It was back in 2016 when Burmese monks from the ThaBawa shelter rescued two moon bears, Nyan htoo (which means bright or clever in Burmese) and his brother, Kan htoo, from wildlife traffickers. But soon after, the monks noticed Nyan htoo’s excessively large tongue and contacted local vets to see if there was something wrong.
The tongue was the size of a banana but since then it has grown to disproportionate sizes and is now the size of a melon.
The gigantic tongue is so large and disproportional that the 18-month-old bear is unable to close its mouth.
Nyan htoo is forced to drag his large tongue on the ground as he walks and this only causes Nyan htoo to accumulate germs and bacteria from the ground as well as get cuts and scratches on his tongue.
Some speculate that the oversized tongue could be the result of a congenital disease but Nyan htoo’s mother does not have an enlarged tongue.
The magnified organ has made it impossible for Nyan htoo to roughhouse with his brother at the animal shelter in Burma also known as Myanmar.
Just last year, a team performed their first ever operation on Nyan htoo. Originally they were hesitant about amputating the whole organ since the bear was only four months old at the time and weighed ten pounds.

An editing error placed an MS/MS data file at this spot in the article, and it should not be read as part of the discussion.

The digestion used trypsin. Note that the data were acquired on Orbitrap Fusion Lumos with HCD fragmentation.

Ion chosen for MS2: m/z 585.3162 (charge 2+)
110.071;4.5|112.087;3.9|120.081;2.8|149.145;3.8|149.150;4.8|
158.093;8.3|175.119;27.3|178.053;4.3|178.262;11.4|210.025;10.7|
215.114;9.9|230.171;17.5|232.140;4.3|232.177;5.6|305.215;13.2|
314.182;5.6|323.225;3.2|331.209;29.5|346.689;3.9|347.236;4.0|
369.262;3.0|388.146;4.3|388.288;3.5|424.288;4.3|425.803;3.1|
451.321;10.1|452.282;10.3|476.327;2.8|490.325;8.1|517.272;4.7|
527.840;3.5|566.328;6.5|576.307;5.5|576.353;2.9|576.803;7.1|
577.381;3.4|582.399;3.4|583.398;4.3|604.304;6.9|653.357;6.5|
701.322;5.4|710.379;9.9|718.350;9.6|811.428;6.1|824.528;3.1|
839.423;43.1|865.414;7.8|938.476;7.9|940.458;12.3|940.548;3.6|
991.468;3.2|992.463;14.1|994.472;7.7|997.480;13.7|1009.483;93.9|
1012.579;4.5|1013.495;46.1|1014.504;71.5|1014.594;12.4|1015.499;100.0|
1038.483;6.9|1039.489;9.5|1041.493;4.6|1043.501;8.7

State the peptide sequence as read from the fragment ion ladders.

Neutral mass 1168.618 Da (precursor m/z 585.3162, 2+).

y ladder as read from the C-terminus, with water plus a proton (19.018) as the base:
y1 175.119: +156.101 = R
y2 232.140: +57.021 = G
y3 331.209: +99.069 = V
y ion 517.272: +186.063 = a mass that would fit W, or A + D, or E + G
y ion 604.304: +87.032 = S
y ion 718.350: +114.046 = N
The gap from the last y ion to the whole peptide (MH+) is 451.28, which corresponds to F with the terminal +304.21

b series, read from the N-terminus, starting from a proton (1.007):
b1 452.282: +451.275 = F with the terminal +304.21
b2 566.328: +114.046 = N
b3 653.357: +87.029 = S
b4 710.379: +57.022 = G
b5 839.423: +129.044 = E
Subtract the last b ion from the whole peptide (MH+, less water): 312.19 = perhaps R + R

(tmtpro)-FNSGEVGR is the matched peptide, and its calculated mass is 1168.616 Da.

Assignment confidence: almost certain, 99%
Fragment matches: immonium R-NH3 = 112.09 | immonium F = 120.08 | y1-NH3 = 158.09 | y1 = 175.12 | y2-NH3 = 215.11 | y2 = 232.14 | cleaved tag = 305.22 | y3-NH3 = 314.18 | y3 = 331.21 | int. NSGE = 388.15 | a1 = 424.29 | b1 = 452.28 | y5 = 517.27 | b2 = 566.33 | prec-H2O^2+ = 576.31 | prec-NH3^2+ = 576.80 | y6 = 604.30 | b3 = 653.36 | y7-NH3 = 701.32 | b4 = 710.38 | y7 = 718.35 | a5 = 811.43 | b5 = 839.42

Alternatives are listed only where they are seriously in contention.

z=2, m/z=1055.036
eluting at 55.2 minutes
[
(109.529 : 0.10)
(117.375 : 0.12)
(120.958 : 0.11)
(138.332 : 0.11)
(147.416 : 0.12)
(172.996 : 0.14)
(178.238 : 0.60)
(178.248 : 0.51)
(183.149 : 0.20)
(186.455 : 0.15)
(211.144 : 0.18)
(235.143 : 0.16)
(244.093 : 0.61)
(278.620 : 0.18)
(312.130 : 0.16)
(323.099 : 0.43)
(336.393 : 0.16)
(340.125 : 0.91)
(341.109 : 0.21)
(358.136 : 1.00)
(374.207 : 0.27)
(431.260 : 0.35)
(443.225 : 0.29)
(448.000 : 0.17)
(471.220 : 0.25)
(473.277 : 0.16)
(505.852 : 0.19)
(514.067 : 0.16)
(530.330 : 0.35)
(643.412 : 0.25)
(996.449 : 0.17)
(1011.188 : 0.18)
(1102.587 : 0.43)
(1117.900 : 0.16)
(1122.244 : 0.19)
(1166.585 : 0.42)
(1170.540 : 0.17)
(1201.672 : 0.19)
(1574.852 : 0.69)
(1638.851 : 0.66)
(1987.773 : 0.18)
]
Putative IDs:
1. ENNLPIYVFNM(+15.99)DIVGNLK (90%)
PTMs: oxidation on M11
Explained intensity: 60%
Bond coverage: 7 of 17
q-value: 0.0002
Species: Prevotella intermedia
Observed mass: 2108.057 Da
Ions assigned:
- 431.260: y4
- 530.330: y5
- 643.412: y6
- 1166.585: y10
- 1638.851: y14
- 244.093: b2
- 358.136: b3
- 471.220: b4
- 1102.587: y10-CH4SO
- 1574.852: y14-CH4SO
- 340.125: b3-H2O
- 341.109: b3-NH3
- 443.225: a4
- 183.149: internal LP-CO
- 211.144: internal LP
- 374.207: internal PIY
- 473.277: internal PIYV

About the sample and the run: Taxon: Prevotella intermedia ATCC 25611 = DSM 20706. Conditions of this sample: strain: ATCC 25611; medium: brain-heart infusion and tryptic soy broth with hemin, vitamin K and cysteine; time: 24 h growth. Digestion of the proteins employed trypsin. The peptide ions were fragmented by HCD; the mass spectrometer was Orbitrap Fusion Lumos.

However, after the first procedure in 2016, the swelling didn’t go away and Nyan htoo’s condition didn’t exactly improve.
So Roman Pizzi and other vets from Wildlife Surgery International decided to visit Myanmar earlier this month to amputate the whole tongue which weighed about seven pounds.
The entire operation lasted about four hours and since then Nyan htoo has been recovering in the sanctuary and he’s been playing with his brother once again. Nyan has also started taking an interest in new foods he was previously unable to eat.
The cause of the tongue’s growth is still to be determined but some say it could be the result of elephantiasis which is a vector-transmitted parasite that causes limbs to swell up to abnormal sizes. But since his surgery, Nyan has only been getting better. ‘He’s never experienced a normal tongue before, so [using] that is a process he’ll have to learn.’